(Lancaster, 1973, p.10). In contrast to traditional art, it is abstract in
nature; its simplified elements can be thought to reflect the building blocks
that comprise music. This is one of several reasons why Optical artists can be
mistaken for mathematicians or scientists. They experiment with the juxtaposing
of formal elements using a systematic or methodical approach to produce
varieties of effects on the viewer.

Op art offers a degree of interactivity to its viewers. It systematically places particular hues and
contrasting tones in ways that encourage the brain to either pick out or group
together these elements, therefore ‘[allowing] the viewer to participate in
composing the final image’ (Lancaster, 1973, p.12).

As mentioned previously, I am intrigued by art that offers multiple dimensions but in particular, other
dimensions that are implied and not shown literally. For me, the mechanics
behind Op art demonstrate this sense of poetry, as it were, very well. It
flirts with the idea of motion, which requires passing of time. Yet, the piece
remains a two-dimensional image. It also fools our perception with a strong
suggestion of physical depth, emerging out of the two-dimensional space.
Optical images give hypnotic effects. They ‘reflect dynamic sensations evoked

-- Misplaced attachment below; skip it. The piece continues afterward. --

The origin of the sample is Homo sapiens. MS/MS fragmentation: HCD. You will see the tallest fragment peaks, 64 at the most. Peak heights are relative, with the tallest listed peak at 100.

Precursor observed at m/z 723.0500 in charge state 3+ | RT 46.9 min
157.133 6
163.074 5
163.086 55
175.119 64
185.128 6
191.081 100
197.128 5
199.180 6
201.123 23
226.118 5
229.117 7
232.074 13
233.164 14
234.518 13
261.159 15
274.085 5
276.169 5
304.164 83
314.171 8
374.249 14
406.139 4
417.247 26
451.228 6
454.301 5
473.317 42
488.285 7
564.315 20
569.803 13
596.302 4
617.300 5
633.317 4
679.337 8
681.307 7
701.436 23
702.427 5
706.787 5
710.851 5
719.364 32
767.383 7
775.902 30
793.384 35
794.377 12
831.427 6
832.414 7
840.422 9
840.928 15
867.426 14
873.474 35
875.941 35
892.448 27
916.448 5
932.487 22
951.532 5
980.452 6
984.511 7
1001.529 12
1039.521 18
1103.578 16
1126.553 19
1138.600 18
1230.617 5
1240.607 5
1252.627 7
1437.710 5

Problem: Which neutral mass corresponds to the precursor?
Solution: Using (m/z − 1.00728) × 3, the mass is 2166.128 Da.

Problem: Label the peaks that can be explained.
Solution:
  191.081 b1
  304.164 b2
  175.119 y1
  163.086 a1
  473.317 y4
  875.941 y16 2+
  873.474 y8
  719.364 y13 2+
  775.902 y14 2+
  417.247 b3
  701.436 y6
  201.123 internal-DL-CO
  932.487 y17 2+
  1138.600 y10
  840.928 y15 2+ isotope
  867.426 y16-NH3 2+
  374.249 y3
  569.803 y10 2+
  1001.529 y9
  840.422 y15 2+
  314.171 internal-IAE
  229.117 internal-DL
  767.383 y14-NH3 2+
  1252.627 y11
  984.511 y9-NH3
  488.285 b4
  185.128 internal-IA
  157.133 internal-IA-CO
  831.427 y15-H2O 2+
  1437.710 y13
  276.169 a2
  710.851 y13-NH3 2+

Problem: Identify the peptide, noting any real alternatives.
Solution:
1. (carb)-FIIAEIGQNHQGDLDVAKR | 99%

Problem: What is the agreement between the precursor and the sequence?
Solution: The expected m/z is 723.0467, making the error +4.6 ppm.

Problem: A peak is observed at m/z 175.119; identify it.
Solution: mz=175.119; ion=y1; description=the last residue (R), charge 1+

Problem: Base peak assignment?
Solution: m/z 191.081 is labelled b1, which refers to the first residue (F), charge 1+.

by the flickering imagery of cinema and television screens, whose moving forms
can be bemusing or even hypnotic to the viewer’ (Lancaster, 1973, p.9).

An installation piece constructed by the American ophthalmologist Adelbert Ames, Jr. named the Ames Room deals with forced perspective. I first noticed this piece at the Eyes, Lies and Illusions exhibition at the Hayward Gallery in
2005. It is what initially encouraged me to investigate optical illusion and
its place in art. It deals with forced perspective; the organised arrangement
of a room’s surfaces that appear to be consistent or equilateral but are in
fact varied in length. The size of an object placed at different points within
the room also appears to change although the object retains its original
height. I found myself immediately enthralled by the implementation of forced